Estonia holds an exemplary 13th place in Heritage Foundation’s Index of Economic Freedom. In Estonia, establishing a company takes 15 minutes in an online environment and communication with the government has been made increasingly simple through e-channels. The number of companies founded in Estonia in 2012 was 8.5% greater than in the year before. The number of bankruptcies has shown a significant decrease of 70% compared to 2009 which was the bottom of the recession. Looking at these numbers, one can state that entrepreneurial activity in Estonia has increased considerably and the wind in the sails of our economy is getting stronger every day. Below, I will provide a short summary of how the Estonian government has shaped its business environment.
The Success Story of e-Estonia
“e-Estonia” is an expression used to describe Estonia as a well-developed e-society benefitting both the state as well as the people living here. In Estonia, various electronic services have been created for handling one’s matters with the state. The online Company Portal and the Electronic Annual Report System are only a few examples of successful solutions.
As one of the leading examples of e-government, Estonia continues to reduce the bureaucracy related to entrepreneurship. Obviously, every entrepreneur should spend most of their time and energy developing their business and communication with the state should be as minimal as possible but as extensive as necessary. This is why, in Estonia, we are continually engaged in making entrepreneurs’ communication with the state more comfortable.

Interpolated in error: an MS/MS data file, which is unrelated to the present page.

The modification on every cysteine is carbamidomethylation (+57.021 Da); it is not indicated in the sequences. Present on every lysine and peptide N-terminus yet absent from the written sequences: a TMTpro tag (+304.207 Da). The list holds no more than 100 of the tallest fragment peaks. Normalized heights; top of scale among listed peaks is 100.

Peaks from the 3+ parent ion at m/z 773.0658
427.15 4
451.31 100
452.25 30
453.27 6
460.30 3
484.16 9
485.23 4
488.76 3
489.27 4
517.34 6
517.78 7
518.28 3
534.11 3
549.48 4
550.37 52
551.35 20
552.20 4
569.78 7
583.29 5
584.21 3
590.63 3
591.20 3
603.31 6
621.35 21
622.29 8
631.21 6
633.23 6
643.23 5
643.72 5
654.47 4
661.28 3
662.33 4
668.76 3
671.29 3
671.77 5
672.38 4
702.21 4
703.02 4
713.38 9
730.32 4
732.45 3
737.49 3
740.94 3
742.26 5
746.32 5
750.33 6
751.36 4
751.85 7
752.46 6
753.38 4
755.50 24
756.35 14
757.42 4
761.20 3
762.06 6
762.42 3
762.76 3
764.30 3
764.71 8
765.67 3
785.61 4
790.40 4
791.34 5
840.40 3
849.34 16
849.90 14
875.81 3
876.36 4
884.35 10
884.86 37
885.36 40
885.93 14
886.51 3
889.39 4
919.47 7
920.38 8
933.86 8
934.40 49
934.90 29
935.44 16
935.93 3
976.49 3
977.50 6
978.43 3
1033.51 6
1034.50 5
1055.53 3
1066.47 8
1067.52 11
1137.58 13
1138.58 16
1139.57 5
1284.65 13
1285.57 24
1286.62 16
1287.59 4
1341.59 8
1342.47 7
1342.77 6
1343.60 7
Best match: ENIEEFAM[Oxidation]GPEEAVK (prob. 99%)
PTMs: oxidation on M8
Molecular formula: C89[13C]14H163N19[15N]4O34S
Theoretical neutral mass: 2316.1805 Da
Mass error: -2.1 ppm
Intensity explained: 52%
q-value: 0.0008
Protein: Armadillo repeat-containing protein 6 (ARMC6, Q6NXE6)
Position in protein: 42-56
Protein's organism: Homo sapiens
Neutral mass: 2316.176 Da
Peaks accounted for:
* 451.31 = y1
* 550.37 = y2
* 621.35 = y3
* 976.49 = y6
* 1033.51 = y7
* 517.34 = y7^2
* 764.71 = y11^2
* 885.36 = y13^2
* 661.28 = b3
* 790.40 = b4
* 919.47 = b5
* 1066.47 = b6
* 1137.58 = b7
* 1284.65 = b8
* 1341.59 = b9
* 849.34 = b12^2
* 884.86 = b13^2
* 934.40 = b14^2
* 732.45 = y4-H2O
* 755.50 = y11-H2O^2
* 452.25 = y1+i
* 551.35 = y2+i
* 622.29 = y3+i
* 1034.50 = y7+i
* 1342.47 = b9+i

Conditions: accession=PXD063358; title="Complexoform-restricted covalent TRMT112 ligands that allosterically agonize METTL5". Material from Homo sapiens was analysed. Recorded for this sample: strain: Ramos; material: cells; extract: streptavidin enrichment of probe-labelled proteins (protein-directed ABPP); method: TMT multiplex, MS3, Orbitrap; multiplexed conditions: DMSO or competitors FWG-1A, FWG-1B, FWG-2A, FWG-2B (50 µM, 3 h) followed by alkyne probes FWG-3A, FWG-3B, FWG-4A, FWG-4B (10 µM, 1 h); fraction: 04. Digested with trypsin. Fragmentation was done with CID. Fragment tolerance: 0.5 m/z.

In terms of new e-services, one of the most challenging objectives is to create an e-accounting system for small companies and companies that are just starting in order to facilitate the habit of organizing the company’s books and to resolve one of the main issues of businesses – the timely and less arduous management of accounting. Also, a notifications calendar is being added to the Company Portal so each entrepreneur could access information concerning various obligations to the state (submission of reports, declarations to various authorities) in one place. The calendar will provide information as to the date of performance of the obligation and will send the entrepreneur reminders and notifications.
In addition to creating new services, we continue to develop existing services, keeping them technologically up-to-date. To this end, for example, mobile applications and mobile device support solutions are added to current e-services ranging from the Land Register to the e-Business Register.
Using e-solutions to process court disputes in 100 days
It is obvious that processing court cases within a reasonable time is a vital part of the right to a fair trial. On the one hand, drawn out disputes violate the society’s sense of justice and undermine the trust in judicial process. On the other hand, it also harms the economic environment if it takes too long to protect one’s rights. In developing its court system, one of Estonia’s priorities is to reduce the duration of judicial proceedings to 100 days. The use of e-solutions in Estonian judicial process, which is part of the plan to achieve the goal of proceedings taking 100 days, has become quite commonplace, thus making the judicial process clearer and more available while also facilitating the work of the courts.